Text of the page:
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Author Topic: More Holy Grail  (Read 2466 times)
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David Makin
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« on: July 11, 2012, 09:06:20 PM »

Someone's mentioned this already but I think for the 3D holy grail what we actually need is the X-Y and X-Z slices of the 3D z^2+c Mandy to be the 2D complex z^2+c Mandy and the Y-Z slice to be the 2D z^5+c Mandy wink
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« Reply #1 on: July 11, 2012, 10:00:56 PM »

I think, I mentioned this in thread IMHO reason why there are no 3D mandelbrot;)
So complex number formula for z^5 and z^2  huh? Don't sounds too hard. Only thing, if you'll have polynomial for z axis, polynomial for y axis, and to polynomials for x axis, so they somehow must be putt together.
« Last Edit: July 11, 2012, 10:12:05 PM by Asdam » Logged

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« Reply #2 on: July 12, 2012, 01:14:21 PM »

I think, I mentioned this in thread IMHO reason why there are no 3D mandelbrot;)
So complex number formula for z^5 and z^2  huh? Don't sounds too hard. Only thing, if you'll have polynomial for z axis, polynomial for y axis, and to polynomials for x axis, so they somehow must be putt together.

Yep - put together so that when X is zero we get z^5+c where z is made up of Y and Z and of course if Y or Z are zero then we get z^2+c where z is made up of X and Z or X and Y respectively.
Ideally this should be done such that unwanted terms are removed by cancellation rather than using the obvious scale by other dimension but I haven't looked into it and it's probably not possible to do that.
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« Reply #3 on: July 12, 2012, 04:28:51 PM »

Idea seems to be right, at least becouse resulting fractal would be mathematically meaningfull, what is expected for real 3D mandelbrot.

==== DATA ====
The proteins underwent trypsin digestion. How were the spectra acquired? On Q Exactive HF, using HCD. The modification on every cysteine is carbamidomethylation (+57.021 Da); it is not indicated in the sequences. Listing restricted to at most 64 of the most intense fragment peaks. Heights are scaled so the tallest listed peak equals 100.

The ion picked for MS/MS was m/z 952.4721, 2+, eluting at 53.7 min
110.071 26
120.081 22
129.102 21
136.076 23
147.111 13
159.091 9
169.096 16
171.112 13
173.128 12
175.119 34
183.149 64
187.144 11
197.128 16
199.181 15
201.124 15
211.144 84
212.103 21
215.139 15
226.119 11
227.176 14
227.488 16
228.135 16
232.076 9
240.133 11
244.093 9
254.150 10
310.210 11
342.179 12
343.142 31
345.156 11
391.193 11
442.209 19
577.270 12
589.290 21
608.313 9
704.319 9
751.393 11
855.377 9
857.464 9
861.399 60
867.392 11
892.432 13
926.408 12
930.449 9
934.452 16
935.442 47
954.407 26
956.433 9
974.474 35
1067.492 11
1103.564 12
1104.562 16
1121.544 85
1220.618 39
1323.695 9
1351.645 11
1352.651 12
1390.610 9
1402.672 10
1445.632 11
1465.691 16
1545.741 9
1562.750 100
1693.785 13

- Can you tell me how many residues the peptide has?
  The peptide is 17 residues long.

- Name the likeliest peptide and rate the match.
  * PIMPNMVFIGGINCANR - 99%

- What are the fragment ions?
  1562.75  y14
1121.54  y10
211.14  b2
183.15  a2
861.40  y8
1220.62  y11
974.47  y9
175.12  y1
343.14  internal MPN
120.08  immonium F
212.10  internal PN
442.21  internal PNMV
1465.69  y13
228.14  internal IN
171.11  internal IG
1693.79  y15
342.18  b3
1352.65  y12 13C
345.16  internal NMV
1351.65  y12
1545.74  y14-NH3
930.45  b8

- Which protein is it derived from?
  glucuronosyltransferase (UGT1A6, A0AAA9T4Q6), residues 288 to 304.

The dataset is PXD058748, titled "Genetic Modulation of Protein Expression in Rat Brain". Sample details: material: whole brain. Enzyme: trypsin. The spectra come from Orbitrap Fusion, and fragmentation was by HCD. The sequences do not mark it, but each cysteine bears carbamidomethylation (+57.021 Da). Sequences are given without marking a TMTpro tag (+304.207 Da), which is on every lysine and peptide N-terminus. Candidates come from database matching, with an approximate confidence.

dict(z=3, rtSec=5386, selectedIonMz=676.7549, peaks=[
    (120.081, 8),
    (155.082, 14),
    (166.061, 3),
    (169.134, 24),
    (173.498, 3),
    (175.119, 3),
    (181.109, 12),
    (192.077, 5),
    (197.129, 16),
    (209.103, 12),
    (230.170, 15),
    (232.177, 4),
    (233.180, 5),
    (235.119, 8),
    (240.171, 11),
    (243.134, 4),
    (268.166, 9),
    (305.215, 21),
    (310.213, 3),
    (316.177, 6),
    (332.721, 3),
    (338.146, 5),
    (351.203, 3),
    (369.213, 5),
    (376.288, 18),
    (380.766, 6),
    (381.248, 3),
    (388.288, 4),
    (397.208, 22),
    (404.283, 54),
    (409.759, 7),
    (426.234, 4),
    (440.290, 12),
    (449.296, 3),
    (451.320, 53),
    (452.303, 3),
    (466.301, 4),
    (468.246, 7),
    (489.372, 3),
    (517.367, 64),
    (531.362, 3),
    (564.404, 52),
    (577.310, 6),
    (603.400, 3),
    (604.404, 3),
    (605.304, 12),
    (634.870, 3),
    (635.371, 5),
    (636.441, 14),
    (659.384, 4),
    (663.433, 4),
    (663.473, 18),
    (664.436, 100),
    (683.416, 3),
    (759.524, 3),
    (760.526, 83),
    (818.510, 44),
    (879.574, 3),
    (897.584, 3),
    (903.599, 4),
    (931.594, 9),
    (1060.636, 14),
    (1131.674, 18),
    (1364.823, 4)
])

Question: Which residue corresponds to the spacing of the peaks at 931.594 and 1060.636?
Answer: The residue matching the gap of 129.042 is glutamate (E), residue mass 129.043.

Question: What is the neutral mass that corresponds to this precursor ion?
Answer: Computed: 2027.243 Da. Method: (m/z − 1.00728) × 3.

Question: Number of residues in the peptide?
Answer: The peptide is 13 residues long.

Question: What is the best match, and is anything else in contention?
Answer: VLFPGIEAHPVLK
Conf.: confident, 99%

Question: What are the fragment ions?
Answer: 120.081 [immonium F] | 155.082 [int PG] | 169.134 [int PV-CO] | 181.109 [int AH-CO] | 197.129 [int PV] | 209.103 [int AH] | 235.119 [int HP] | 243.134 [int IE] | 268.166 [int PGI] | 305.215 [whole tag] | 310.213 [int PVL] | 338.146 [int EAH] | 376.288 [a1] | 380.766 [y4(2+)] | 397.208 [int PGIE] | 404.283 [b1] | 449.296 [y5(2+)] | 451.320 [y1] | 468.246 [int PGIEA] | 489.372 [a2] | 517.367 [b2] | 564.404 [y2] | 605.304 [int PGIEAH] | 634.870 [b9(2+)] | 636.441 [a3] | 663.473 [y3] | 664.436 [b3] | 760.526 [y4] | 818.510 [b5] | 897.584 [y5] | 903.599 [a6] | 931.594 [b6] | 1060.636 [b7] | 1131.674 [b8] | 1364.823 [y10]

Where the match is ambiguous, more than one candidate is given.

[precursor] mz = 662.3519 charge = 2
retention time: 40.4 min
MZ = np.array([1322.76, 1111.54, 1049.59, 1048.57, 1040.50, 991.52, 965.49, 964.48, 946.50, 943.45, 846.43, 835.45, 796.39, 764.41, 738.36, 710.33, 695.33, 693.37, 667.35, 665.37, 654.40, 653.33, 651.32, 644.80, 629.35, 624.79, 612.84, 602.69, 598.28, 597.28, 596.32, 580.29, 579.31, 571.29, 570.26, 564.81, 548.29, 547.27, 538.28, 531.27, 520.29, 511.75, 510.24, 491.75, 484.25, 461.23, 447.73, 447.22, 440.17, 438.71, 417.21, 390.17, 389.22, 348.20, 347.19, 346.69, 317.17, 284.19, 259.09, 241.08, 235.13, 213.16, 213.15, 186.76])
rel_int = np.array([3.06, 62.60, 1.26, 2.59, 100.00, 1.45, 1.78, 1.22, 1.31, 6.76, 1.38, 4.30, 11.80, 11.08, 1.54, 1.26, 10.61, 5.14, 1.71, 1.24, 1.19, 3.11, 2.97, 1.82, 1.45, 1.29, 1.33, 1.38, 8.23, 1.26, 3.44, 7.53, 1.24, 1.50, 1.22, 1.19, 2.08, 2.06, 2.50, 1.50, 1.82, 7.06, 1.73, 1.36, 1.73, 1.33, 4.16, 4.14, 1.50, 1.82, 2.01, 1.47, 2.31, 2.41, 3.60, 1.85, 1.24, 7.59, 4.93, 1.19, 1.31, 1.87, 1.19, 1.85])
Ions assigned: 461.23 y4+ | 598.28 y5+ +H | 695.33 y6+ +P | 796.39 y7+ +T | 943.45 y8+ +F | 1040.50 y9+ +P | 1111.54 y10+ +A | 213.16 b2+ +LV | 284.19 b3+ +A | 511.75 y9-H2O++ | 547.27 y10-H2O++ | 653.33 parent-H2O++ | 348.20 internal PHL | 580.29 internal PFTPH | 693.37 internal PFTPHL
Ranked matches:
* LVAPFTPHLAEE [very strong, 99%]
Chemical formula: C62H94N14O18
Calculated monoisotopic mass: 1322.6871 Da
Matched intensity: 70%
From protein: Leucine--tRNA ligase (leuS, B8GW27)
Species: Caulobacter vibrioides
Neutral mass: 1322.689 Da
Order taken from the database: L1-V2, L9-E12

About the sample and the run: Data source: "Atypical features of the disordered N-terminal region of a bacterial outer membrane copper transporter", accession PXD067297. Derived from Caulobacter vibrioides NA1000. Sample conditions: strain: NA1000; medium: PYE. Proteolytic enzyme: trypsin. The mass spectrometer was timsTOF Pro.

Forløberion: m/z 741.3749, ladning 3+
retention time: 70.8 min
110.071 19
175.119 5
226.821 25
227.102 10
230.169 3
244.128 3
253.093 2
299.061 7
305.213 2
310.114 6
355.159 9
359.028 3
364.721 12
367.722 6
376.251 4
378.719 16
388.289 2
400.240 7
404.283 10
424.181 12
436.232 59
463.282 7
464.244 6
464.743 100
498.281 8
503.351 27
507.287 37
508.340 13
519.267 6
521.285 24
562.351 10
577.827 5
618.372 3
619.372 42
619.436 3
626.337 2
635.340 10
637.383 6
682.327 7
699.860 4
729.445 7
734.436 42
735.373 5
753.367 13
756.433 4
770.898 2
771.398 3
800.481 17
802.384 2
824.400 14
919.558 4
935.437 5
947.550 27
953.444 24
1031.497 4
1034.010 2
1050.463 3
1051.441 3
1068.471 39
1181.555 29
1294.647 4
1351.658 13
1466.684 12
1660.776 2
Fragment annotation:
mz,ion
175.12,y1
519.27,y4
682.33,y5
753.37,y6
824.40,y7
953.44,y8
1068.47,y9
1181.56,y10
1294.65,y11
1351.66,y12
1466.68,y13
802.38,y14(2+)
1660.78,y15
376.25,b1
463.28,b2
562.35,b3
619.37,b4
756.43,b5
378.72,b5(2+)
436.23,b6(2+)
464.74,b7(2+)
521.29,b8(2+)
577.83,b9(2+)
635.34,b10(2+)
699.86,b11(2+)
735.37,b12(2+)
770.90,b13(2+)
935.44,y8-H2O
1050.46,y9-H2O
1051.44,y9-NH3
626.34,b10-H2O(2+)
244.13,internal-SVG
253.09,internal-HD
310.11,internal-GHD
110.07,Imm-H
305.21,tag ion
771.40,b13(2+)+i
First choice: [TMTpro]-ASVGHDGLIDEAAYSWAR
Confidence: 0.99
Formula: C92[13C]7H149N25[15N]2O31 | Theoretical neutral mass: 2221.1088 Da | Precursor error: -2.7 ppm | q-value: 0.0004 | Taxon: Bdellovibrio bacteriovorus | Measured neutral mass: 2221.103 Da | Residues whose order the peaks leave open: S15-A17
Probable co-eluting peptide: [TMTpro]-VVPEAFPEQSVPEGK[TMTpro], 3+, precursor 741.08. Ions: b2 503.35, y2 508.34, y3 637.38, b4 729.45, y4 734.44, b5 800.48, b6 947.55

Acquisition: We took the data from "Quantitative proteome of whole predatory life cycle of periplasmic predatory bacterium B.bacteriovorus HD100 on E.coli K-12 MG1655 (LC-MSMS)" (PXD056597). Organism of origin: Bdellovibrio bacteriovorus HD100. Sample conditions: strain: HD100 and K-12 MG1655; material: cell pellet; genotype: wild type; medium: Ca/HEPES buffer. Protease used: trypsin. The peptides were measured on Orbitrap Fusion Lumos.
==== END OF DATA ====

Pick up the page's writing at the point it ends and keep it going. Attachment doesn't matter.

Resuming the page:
To see how different power shapes would correspond to mandelbrot I put together layers of mandelbrot and multibrots.

This would iterated simulatineusly, so probably z^2 with z^5 would loose mandelbrots head, throught side bulbs would be placed perfectly.
So I think, even power would go with even powers, and odd with odd powers, becouse they behave differently -1^(2n)=+1 and -1^(2n+1) = -1 and then you add c=-1 and get or 0 or -2. It seems, that power 6 would fit the best, power 4 shape would have side bulbs would be too close, and power 8 shape stands too much outside of mandelbrot outline.

If y=0 and z=0 x would be x=x^2+x^6 +c what seems main problem.


* 1_Mbrot_pow_2_and_4.jpg (24.19 KB, 480x360 - viewed 1040 times.)

* 1_Mbrot_pow_2_and_5.jpg (24.12 KB, 480x360 - viewed 1043 times.)

* 1_Mbrot_pow_2_and_6.jpg (24.76 KB, 480x360 - viewed 1188 times.)

* 1_Mbrot_pow_2_and_8.jpg (25.94 KB, 480x360 - viewed 1050 times.)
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« Reply #4 on: July 13, 2012, 02:46:00 PM »

I got something, IMHO result of mixing powers 2 and 5 were pretty visual fractal. X value from xz plane unused, but it seems that stretchedness depends coefficient 0.
Code:
C=pixel;
compXY = complex (real(z), imag(z));
compXZ = complex (real(z), part_j(z));
compXY = compXY^2;
compXZ = compXZ^5;
zy=imag(compXY);
zz=imag(compXZ);
zx=real(compXY) + (real(compXZ))*0;
z= quaternion(zx, zy, zz, 0)+C;
This was easy solution, mixed power bicomplex and far from holy grail. Maybe putting two x= y= z= polynomials together and moving around and changeing coeffittients of x could lead to something. Or maybe not;) But this stump have small buds and looking closer there are more buds and tinny stalks, feature expected but lacking in many other versions, just stretched shape.